The short skirt: a symbol of victim blaming culture?
Once a symbol of emancipation and economic prosperity, the mini-skirt today has strong connotations of sexual availability. Dr Clare Gunby from the Department of Criminology examines the implications of such assumptions for the criminal justice system.
Mary Quant introduced the mini-skirt to the masses - an iconic symbol of the 60s that embodied the spirit of the era. It encompassed within it the contradictions of the time: post-war empowerment with vulnerability, maturity with titillation, liberation with exploitation.
The mini-skirt was introduced during a period of renewed optimism for women. A period that included access to birth control pills which undoubtedly paved the way for the ‘sexual revolution’. Both loved and loathed, it erupted onto the political landscape symbolizing the shifting image of a woman from that of a wife and mother to a young, single female confident in her sexuality.
Economists in the 1920s also used the short skirt, or more specifically ‘hemline theory’, to argue that in prosperous economic times, skirt length shortened. For example, when suppliers charged more for their fabrics, this incentivised designers to make skirts shorter in order to cut production costs.
It’s ironic that an object once strongly associated with emancipation and prosperity should come to constitute a short-hand for taken-for-granted sexual availability. Public opinion polls continue to indicate that if a woman is wearing a revealing outfit she is considered in some way responsible for a subsequent sexual offence. In 2005, Amnesty International found that more than a quarter of the 1,000+ adults sampled said a female was partially or totally responsible for rape if she was wearing sexy or revealing clothing at the time. In 2010, similar levels of blame were found by the Haven commissioned research project, Wake up to Rape. The political significance of the short skirt in 2013 is now resolutely interlinked with victim-blaming discourses.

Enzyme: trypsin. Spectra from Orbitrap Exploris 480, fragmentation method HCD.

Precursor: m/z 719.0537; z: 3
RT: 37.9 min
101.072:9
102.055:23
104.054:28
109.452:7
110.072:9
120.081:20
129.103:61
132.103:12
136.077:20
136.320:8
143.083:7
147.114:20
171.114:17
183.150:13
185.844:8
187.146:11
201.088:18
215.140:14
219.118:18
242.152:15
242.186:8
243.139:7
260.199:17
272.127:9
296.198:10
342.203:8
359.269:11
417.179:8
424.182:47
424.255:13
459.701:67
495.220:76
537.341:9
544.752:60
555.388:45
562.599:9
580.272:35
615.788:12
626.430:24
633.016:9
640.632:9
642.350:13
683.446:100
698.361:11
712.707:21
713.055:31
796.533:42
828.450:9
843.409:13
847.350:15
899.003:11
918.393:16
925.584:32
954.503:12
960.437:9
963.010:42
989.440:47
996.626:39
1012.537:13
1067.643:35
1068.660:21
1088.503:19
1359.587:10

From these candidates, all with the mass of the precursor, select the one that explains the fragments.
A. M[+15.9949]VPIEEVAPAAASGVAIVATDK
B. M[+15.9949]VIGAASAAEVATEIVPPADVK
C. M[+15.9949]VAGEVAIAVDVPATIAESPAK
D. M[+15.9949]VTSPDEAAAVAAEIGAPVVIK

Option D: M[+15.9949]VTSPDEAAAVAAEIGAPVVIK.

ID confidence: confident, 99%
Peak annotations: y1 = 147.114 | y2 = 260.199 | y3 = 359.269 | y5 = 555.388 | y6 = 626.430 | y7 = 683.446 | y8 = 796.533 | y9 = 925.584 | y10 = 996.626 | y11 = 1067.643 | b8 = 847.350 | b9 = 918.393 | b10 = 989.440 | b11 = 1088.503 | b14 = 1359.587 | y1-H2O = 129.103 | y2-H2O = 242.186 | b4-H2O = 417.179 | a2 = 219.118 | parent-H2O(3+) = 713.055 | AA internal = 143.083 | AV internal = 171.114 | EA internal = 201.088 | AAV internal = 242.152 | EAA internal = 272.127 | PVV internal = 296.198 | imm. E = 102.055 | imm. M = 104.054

Victim-blaming is an integral part of rape culture and as such implies that sexual violence is women’s fault for daring to dress in a certain way, for occupying specific spaces or for behaving in a manner that could antagonise a potential rapist - rather than the fault of the perpetrator. As is the case in many cultures, such ideas are accepted by the society - including police officers, jurors and rape survivors themselves.
A substantial body of social science research now testifies to the relationship between rape blaming attitudes and the problematic progression of rape cases through the criminal justice system, culminating in high levels of case attrition and low rape conviction rates. Rape-blaming attitudes do not coalesce on issues of attire alone; alcohol consumption by the victim prior to a rape has been described as ‘the new short skirt’. This brings with it zealous assumptions around contributory responsibility, sometimes so zealous - as was the case in 2012 - that a rape victim’s name can be publically tweeted in an act of supposed retaliatory justice for the accused.
The idea that clothing or alcohol can cause rape is a gross misrepresentation of the nature of sexual violence and one which enables perpetrators to remain at large. For this reason it is essential we re-examine the assumptions that have come to be associated with the mini-skirt. Social science challenges us to think critically about victim-blaming, power and gender privilege and enables us to identify more clearly the real barriers to justice for survivors of sexual violence.
Dr Clare Gunby
- Sexual offences
- Gender-based violence
- Women’s experiences of the criminal justice process
- Sexuality and the regulation of sexuality
- Clare would be interested in supervising PhD research projects in any of the above areas